Welcome to CLEAR Project

Family under stress from Iraq

Family under stress from Iraq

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Family Reunion from Somalia

Family Reunion from Somalia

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Syrian refugee crisis information

Syrian refugee crisis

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Trafficked young lady from Nigeria

Trafficked young lady from Nigeria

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Advice and Employment

CLEAR offers advice, information and guidance for refugees and asylum seekers. CLEAR’semployment service provides support to clients with their job search process.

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English and Learning

CLEAR ESOL classes are suitable for a range of learners, including those who have never spoken the English language before. CLEAR is an approved Adult Learning Provider and offers a range of short courses which are primarily aimed at increasing the skills needed for work and volunteering opportunities for our client group.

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Volunteers

CLEAR relies on volunteers to provide much needed extra capacity alongside its paid staff in many different roles and across all services. We see great value in volunteering as a progression route for clients who are looking for work experience in the UK to add to their CV, or as a way for them to meet people, make friends and practice speaking English.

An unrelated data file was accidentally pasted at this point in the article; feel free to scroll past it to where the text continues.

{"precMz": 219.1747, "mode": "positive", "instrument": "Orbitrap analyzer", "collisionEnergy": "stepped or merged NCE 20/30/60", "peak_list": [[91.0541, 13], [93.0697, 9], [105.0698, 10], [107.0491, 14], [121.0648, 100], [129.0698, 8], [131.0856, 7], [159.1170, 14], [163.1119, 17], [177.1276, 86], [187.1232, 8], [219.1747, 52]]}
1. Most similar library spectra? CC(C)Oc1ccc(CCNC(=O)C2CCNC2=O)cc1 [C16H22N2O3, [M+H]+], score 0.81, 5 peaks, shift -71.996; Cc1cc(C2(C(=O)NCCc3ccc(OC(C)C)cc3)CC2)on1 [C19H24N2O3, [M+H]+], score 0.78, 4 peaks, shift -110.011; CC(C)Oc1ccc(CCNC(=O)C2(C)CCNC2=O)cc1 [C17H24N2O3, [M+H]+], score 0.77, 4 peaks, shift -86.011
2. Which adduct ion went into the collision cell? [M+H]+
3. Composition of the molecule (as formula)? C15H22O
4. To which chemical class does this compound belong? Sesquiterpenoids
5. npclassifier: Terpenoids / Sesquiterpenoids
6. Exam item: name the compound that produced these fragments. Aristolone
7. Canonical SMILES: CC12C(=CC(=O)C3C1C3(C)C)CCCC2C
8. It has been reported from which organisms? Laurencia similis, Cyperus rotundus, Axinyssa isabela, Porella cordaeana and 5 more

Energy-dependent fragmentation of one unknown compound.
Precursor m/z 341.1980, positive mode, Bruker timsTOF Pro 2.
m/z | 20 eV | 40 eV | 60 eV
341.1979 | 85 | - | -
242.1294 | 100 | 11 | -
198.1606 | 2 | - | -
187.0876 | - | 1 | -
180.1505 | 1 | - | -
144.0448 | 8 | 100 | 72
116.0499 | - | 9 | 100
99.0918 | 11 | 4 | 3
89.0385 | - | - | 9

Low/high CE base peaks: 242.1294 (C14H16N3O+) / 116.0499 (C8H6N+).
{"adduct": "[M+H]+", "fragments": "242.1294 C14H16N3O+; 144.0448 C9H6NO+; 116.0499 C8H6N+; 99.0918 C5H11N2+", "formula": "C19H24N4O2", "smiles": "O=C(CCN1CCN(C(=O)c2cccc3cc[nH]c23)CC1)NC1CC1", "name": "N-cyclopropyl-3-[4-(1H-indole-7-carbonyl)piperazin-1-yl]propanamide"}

In the mind of the public when asked about who the immigrants are, respondents were most likely to think of asylum seekers (62%) and least likely to think of students (29%).

The opposite is actually true, in current official (ONS) statistics, students represent the largest group of immigrants coming to the UK (37% of 2009 immigrant arrivals) while asylum seekers are the smallest group (4% in 2009).
(Facts from The Migration Observatory)

Almost all asylum seekers are not allowed to work and are forced to rely on state support.
Asylum support (the payment given to asylum seekers to meet their essential living needs) has been frozen since 2011. Today it’s as low as 51% of the equivalent level of income support: around £5.23 a day.
This means that people seeking asylum, who are effectively prohibited from working, can’t adequately feed their families, buy warm clothes, or pay for transport, toiletries or childcare. They can’t live with dignity – just because they’ve sought safety in the UK.
Join the campaign for justice http://www.refugee-action.org.uk/support_us/campaign/join_a_campaign/1152_bring_back_dignity_to_our_asylum_support_system
Asylum seekers do not jump the queue for council housing and they cannot choose where they live. They can be sent to any of the dispersal centres organised throughout the country and can be moved at any time. The accommodation allocated to them is not paid for by the local council, there is another provider working for the home office that provides it. It is nearly always ‘hard to let’ properties, where other people do not want to live.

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